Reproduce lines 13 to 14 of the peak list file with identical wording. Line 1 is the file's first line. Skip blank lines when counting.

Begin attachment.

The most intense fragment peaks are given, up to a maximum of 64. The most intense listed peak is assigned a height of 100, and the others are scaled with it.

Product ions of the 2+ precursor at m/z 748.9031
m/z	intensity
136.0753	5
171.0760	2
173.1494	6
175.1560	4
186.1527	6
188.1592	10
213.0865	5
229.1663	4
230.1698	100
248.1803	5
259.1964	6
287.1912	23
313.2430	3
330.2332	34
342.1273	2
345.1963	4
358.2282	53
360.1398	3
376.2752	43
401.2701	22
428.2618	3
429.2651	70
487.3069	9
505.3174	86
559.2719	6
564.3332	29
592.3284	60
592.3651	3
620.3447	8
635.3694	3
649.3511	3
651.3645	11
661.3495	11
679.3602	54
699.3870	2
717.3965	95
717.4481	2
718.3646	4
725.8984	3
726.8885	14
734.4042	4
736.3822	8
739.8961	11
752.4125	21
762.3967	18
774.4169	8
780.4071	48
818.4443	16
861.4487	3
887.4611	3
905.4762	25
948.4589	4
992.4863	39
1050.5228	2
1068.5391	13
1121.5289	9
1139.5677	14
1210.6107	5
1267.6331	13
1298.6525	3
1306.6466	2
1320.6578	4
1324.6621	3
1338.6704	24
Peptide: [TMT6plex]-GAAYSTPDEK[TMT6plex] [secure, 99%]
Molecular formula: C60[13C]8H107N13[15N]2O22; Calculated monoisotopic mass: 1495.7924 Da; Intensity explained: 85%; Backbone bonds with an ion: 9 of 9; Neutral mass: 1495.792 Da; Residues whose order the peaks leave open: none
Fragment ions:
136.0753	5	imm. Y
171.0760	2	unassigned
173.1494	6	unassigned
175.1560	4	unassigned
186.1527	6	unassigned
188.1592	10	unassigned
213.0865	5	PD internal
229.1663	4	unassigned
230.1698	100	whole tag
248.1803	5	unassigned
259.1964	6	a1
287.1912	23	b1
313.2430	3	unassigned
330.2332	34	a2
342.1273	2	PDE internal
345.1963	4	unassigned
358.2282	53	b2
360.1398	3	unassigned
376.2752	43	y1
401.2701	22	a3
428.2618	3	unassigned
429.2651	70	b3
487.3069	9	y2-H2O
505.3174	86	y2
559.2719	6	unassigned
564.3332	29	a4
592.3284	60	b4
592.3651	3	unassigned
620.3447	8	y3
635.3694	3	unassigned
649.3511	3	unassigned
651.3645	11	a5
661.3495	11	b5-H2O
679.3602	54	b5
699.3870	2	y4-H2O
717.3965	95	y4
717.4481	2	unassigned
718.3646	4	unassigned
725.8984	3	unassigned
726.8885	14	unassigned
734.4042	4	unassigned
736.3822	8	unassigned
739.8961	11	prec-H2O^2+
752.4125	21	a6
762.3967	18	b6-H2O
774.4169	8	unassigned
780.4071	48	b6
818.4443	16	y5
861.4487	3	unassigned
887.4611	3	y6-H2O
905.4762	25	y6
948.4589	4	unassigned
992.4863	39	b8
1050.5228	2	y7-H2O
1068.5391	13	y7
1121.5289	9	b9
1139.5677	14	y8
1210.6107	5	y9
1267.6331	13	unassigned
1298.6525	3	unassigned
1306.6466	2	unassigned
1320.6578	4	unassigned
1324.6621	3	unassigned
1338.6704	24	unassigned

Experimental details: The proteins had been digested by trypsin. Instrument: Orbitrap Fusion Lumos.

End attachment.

248.1803	5
259.1964	6